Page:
US military scientists have water on the brain.
Specifically, landing a large cargo transport aircraft in an aquatic environment. On 18 May, the US Defense Advanced Research Projects Agency (DARPA) announced it is launching a project to design a heavy-lift aircraft capable of landing and taking off without a land- or ship-based runway.
The project, dubbed “Liberty Lifter”, envisions an airframe combining the ability to carry large, heavy loads with ability to take-off and land from water. Such a design could enable highly controlled flight close to turbulent water surfaces and sustained flight at mid-altitudes.
DARPA hopes Liberty Lifter will demonstrate “a leap in operational logistics capabilities”, it says. That goal aligns with the agency’s history of pursuing radical technologies that can reshape military operations in unforeseen ways.
“This first phase of the Liberty Lifter programme will define the unique seaplane’s range, payloads and other parameters,” says Alexander Walan, programme manager in DARPA’s Tactical Technology Office. “Innovative advances envisioned by this new DARPA programme will showcase an X-plane demonstrator that offers warfighters new capabilities during extended maritime operations.”
Essentially an internal technology incubator for the US military, DARPA is credited with contributing to the invention of the internet and technology behind the Global Positioning System. It also developed the first radar-evading stealth aircraft.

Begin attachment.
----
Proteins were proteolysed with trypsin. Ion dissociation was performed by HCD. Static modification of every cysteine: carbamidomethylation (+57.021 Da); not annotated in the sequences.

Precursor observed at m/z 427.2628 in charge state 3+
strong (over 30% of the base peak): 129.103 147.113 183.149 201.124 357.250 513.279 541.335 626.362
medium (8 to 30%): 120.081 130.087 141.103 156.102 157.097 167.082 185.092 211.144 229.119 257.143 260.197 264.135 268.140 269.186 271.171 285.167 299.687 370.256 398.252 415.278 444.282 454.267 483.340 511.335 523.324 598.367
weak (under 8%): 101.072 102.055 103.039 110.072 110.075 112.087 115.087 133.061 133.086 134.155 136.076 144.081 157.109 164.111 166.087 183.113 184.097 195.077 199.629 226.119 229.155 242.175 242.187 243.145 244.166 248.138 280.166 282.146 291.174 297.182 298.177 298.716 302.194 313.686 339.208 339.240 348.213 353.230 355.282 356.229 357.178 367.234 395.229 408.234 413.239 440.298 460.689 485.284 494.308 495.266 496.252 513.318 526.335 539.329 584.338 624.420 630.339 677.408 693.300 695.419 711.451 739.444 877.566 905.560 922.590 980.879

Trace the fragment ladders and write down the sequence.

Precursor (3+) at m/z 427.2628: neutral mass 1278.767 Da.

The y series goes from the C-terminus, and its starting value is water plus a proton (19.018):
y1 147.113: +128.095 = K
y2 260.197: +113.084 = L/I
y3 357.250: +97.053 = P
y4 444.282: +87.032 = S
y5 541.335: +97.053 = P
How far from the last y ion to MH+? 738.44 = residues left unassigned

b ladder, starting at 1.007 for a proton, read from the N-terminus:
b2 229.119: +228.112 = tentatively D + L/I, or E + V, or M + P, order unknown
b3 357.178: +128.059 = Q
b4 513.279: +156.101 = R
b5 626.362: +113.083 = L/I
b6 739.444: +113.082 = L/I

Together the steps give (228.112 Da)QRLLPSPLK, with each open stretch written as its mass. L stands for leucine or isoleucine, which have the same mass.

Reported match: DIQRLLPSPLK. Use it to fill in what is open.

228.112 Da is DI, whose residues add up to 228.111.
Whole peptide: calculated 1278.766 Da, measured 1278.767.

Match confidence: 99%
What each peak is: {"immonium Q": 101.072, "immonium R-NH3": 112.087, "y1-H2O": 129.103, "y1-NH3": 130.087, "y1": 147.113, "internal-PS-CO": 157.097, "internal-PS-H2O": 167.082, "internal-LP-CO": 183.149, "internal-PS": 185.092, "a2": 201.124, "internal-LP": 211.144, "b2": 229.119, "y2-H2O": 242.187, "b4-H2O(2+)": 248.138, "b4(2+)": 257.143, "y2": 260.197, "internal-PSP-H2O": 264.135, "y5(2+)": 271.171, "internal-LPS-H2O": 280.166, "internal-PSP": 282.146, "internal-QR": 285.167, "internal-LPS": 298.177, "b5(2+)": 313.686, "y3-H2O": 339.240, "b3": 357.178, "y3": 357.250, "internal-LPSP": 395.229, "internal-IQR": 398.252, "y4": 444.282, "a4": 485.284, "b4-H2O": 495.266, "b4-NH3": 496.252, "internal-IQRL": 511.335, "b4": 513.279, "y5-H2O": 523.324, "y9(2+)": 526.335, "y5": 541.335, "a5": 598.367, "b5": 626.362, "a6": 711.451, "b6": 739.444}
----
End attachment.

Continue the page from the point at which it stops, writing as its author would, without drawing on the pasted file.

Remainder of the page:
The impetus for the Liberty Lifter project is the perceived vulnerability of conventional heavy-lift platforms, both air and maritime.
“Although current sealift is very efficient in transporting large amounts of payload, it is vulnerable to threats, requires functional ports and results in long transit times,” DARPA notes. “Traditional airlift is much faster, but has limited ability to support maritime operations.”
The agency adds that heavy-lift aircraft come with payload limitations and often require long runways. The Liberty Lifter would theoretically circumvent those constraints by using something called ground-effect.
Aircraft wings are more efficient at generating lift while flying very close to the Earth’s surface. Flying just above the runway during take-off allows a heavily laden transport to achieve lift at a lower speed than would normally be required. Using that cushion or “float”, aircraft can then accelerate to climbing speeds.
This can require a large distance to achieve, which is why the Liberty Lifter would be a seaplane. The US Air Force’s Lockheed Martin LC-130 polar transports, which use wheeled skis to take-off and land on snow fields, also make use of ground lift.
Although DARPA says the ground-lift seaplane concept could “revolutionise” heavy lift, the agency notes it is not the first to develop the idea. The Soviet Union’s “ekranoplans” also operated on the same principle.
The MD-160 Lun used eight Kuznetsov NK-87 turbofan engines and was equipped with six externally mounted missile launchers for anti-surface warfare. A single MD-160 was built in the 1980s and assigned to duty on the Caspian Sea. It fell into disrepair and was abandoned after the collapse of the Soviet Union.
DARPA has a mixed view of the Lun, arguing that although the design was high-speed and runway-independent, it was restricted to calm waters and had limited manoeuvrability.
The Liberty Lifter project aims to engineer around those limitations, producing an airframe that can maintain operations in rough seas, while also achieving sustained flight at an altitude of 10,000ft.
DARPA says it will focus on three main areas of potential difficulty when designing the Liberty Lifter: extended maritime operations, affordable production and complex flight controls, which would help manage dynamic air and water interaction during take-off.
Watch the MD-160 Lun in action: